8.15.10 (M.Stein)

Jon Fishman had – by far – his best tour since the comeback, adding a whole ‘nother dynamic to Phish’s playing, while lighting a fire under Trey. Adhering far more to to his college philosophy of “never playing the same beat twice in a row,” the diversity and power of Fishman’s rhythmic offerings created a defining element of the band’s newest musical style. Debuted in The Greek’s “Disease” and furthered in the the next night’s “Rock and Roll,” Phish quickly introduced an original type of playing – a faster ambient music – that Fish framed with driving, yet delicate rhythms. Exploring this style throughout the tour, Mike, Trey and Page often collaborated in melodic experiments over his ever-changing beats, bringing a new facet of jamming to their expanding game.

Page’s piano figured predominantly in many maniacal jams, often bringing a retro feel to forward-looking pieces, while his use of the Rhodes was slicker than as ever, comping Trey’s minimalist sections perfectly. Mike Gordon, the man who has been there all along, continued his sonic dominance, leading and co-leading jams with masterfully unorthodox ideas. Throughout the Second Leg,  Gordeaux’s ideas often spawned the most surreal segments of improv, as others were quick to follow his lead. But the most beautiful aspect of August was that all his band members finally caught up to him; most particularly, Big Ern. Learning a more cooperative way to play together, Trey and Mike can now legitimately be called the co-leaders of Phish. And with Trey’s new guitar boasting a much fuller sound, their tones work together like peanut butter and jelly.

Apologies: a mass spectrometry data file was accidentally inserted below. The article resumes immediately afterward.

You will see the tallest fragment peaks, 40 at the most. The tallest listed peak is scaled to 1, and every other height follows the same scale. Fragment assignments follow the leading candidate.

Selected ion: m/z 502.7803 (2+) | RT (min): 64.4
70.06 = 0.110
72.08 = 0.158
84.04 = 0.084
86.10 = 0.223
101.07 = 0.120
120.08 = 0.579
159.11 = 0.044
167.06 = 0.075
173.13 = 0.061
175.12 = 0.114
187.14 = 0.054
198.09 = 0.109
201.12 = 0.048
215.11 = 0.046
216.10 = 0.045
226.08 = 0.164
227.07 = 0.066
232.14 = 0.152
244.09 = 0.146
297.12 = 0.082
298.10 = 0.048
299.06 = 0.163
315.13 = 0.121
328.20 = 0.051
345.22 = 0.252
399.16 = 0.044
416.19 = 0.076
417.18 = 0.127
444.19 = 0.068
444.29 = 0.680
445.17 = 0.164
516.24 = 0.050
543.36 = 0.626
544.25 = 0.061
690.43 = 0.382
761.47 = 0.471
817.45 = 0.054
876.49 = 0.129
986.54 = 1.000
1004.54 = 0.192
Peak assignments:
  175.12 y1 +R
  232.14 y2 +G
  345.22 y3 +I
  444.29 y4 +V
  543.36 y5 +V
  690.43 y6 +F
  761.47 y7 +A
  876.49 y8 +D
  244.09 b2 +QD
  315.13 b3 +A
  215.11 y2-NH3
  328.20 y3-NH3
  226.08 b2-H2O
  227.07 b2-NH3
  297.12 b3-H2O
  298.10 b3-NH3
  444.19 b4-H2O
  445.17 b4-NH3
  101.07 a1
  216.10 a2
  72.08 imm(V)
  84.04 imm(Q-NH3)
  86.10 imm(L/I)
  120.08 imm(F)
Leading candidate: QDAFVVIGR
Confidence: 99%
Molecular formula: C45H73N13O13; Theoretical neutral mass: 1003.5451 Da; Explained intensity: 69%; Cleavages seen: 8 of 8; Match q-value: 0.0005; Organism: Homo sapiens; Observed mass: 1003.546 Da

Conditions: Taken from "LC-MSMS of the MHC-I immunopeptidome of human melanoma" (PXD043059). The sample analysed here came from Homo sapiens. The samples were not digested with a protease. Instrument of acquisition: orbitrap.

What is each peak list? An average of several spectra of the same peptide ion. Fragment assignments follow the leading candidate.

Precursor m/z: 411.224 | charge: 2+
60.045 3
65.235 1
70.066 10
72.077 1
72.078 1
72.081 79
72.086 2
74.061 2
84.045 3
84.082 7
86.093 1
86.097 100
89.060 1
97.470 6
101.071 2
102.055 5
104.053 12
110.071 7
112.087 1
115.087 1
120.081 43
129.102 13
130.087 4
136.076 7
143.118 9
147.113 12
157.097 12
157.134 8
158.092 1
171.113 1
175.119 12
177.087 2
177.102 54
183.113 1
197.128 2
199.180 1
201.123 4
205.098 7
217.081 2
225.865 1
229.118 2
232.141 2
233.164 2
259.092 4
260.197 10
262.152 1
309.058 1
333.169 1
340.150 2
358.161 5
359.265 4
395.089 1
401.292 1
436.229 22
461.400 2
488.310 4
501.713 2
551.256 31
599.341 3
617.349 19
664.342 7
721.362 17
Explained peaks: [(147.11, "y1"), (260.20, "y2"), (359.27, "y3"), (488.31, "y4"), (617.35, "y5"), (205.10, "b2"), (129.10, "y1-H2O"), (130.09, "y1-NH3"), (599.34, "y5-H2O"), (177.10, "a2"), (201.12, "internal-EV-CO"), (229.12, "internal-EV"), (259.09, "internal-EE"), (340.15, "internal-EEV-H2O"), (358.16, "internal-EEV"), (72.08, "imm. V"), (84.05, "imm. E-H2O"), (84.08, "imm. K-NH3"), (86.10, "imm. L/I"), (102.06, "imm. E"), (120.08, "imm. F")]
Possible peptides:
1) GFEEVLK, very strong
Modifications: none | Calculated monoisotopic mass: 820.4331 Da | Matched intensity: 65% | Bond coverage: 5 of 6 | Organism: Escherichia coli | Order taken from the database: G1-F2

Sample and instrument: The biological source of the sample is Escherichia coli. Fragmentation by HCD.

The Greek Theatre (Wendy Rogell)

Aside from personal progressions over the past two weeks, Phish was consistently greater than the sum of their parts – as they always have always been during their best eras. By the time Alpine and Jones Beach rolled around, that subconscious flow had returned to the band’s music, jams, sets, and shows. Gelling on another level during Alpine’s opening night, and carrying this momentum through the end of tour, Phish proved they are a “force of nature” once again; a musical tsunami that can crush you at any time. With proficiency no longer a hindrance to creativity, Phish’s unbridled enthusiasm and success over the past two weeks point to another peak era on the horizon. With a rediscovered intent and a will to explore, look out come fall tour and beyond…Phish 2012…I like the sound of that.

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Jam of the Day:

Cities > Moma” 8.6.10 I

A monumental exchange of energy between Phish and their crowd, this outlandish groove-fest set the tone for the rest of tour.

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DOWNLOAD OF THE DAY:

8.6.2010 The Greek Theatre, Berkeley, CA < Torrent

8.6.2010 The Greek Theatre, Berkeley, CA < Megaupload

8.6.10 Pollock

A smoking two-set effort on the second night of tour with tour-highlights in “Cities” and “Simple.” But don’t sleep on “Rock and Roll,” another example of Phish’s newest improvisational style.

I: Chalk Dust Torture, Guyute, Ocelot, It’s Ice, Cities > The Moma Dance, Bathtub Gin, Stealing Time From the Faulty Plan

II: Rock and Roll > Ghost > Mike’s Song > Simple > Backwards Down the Number Line, Show of Life, Seven Below > Weekapaug Groove, You Enjoy Myself

E: Good Times Bad Times